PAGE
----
Hi, I was born 1st April 1963, yes April Fools Day; friends would say that explains a lot!
I'm a Northamptonshire based photographer and from a very early age I carried a camera, trying to capture on film the wonderful colours and comical habits of British wildlife, especially those that visited our garden whilst learning the fundamentals of camera handling and picture taking as I went along. Lots of mistakes were made and lessons learnt both in the field, taking the pictures, and back in the darkroom.
Throughout my working life I have been greatly involved in photography in many ways: working in professional photographers and labs, managing photographic retail outlets and mini labs.
Now, as a professional wildlife photographer with better quality equipment and a deeper knowledge of both my subjects and equipment, those early efforts seem quite feeble and mistakes almost laughable. But the lessons I learnt in those early days have stood me in good stead for the high standard of images needed for today's competitive market.
There are many people still making the same mistakes that I did, but I now enjoy helping and advising people from different walks of life how best to avoid the pitfalls into which I stumbled, offering talks and workshops.
The major part of my sales and image library are of British wildlife, to which I have a special magnetism; I find it a challenge and a great thrill to photograph. Getting close to our birds and mammals is a challenge which I enjoy. In recent years, I have photographed some of our rarest breeding birds; being awarded Schedule 1 Licenses by the appropriate governing bodies which has been an immense privilege for me. I travel widely throughout the United Kingdom, continually adding to, improving and enhancing my image library.
I exhibit and sell my work at a number of Country and Game Fairs up and down the country including the British Bird Fair, CLA Game Fair and Falconry Festival. I also produce a range of photographic goods, lecture and run photographic workshops.
I also offer Commissioned (Natural History) photography, personalised greetings cards, and corporate calendars.
As I lecture and exhibit around the country I get asked certain questions over and over again, what equipment do I use? And how do I get so close to my subjects? etc
Well up until very recently I have been using Nikon 35mm film cameras, but as a current professional photographer today’s market forces dictate and demand that I use the latest DIGITAL EQUIPMENT. The arrival of digital technology has not only cut my cost in wastage of film but has definitely changed the way in which I work. The ability to view images as soon as they have been taken enables revision of the picture, and allows the deletion of poor quality images, which in turn allows me to experiment with the lighting conditions, my exposure and composition, along with the advantage of being able to keep shooting up to a thousand images in a session.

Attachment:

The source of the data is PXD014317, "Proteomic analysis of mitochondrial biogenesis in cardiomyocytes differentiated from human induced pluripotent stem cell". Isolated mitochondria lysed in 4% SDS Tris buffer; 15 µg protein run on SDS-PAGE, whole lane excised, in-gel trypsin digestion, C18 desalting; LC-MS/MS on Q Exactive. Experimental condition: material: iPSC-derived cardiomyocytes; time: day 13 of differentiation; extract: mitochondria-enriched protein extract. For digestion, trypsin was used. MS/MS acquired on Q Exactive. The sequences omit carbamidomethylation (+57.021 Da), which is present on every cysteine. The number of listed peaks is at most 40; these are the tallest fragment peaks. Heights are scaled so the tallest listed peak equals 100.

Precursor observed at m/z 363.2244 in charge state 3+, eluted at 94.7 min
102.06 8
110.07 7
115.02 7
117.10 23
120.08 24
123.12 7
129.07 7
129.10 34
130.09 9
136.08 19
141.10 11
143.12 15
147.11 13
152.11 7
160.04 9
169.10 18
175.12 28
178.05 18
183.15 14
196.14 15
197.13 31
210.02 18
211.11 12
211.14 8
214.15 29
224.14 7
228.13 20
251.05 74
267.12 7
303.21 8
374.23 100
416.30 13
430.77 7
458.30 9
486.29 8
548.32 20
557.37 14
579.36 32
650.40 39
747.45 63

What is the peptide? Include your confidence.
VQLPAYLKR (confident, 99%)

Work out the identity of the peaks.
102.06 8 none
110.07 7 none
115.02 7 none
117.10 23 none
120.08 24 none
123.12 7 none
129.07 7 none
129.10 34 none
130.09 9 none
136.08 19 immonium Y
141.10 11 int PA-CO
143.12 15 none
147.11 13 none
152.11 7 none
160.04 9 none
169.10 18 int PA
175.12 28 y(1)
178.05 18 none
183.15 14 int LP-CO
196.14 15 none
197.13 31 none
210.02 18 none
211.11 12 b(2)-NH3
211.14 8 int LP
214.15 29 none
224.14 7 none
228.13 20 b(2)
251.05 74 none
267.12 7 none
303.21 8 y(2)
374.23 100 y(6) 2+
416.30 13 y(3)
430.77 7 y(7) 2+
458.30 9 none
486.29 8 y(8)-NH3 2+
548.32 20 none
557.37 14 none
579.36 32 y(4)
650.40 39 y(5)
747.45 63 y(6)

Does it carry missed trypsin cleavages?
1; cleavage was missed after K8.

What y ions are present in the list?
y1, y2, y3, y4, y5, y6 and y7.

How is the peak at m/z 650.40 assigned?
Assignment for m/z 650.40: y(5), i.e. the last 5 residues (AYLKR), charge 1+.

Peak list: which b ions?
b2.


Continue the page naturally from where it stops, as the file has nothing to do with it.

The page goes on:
So now when I go to work I carry in my backpack, two camera bodies, a D3 which is a Nikon DSLR with a Full-Frame (36 x 24 mm) sensor (dubbed the 'FX' format) which takes a 12.1 megapixel file, and to back this up a Nikon D2X a 12.4 million effective pixels with an aspect ratio of 3:2 which gives me a greater magnification. Both are well built solid fast action auto focus SLR cameras which are reliable and give an image file size of around 70 megabytes.
With these bodies I use a full range of Nikon Nikkor lenses from 18mm wide angle up to 500mm f4 telephoto. I also use a couple of teleconvertors 1.2 x and a 2 x which takes the magnification up to 1000mm and with the sensor size on the D2X I have 1500mm.
I use a set of three Nikon speedlite flashguns, one for fill-in, just to give a small amount of light on the subject, which on bright sunny days brings out greater detail on hair and feathers or all three for those times when the light is to low or when I attempt any night photography.
When using such well built cameras and heavy lenses, they need to be held steady to avoid camera shake, so I use a Gitzo carbon fibre tripod together with a side kick head, which is a light (to carry) but stable unit. This tripod and head will allow me to shoot from as low as 8" off the floor and up to 6' high and will glide free and easy for moving and flight subjects.
To carry, keep and protect my equipment I use Lowpro bags, from card storage, individual lens pouches to full backpacks. These bags are very tough and durable as well as being waterproof.
Getting close enough to the subject to be able to watch, study, and take photographs takes good fieldcraft, time and lots of effort. The clothing I wear along with the field craft I employ and hides used, together with good subject knowledge is the key to getting a good image. I wear a photographic suit and other clothing from STEALTH WILDLIFE who are designers and manufacturers of quality, affordable wildlife watching supplies, products and equipment for wildlife photography. I also use their camouflage lens covers, camera supporting bean bags, and bag hides. The hides I use are all or almost all homemade, suitable for lying on the ground to being 60' up on scaffolding. I have thick plastic, coated with canvas hides for using in cold wet weather. I have light weight canvas hides for summer work and a portable wooden hide for any long-term projects I am working with Stealth on producing a portable hide for all uses. I also do use canvas screens and army camouflage netting which I throw over the car on some occasions.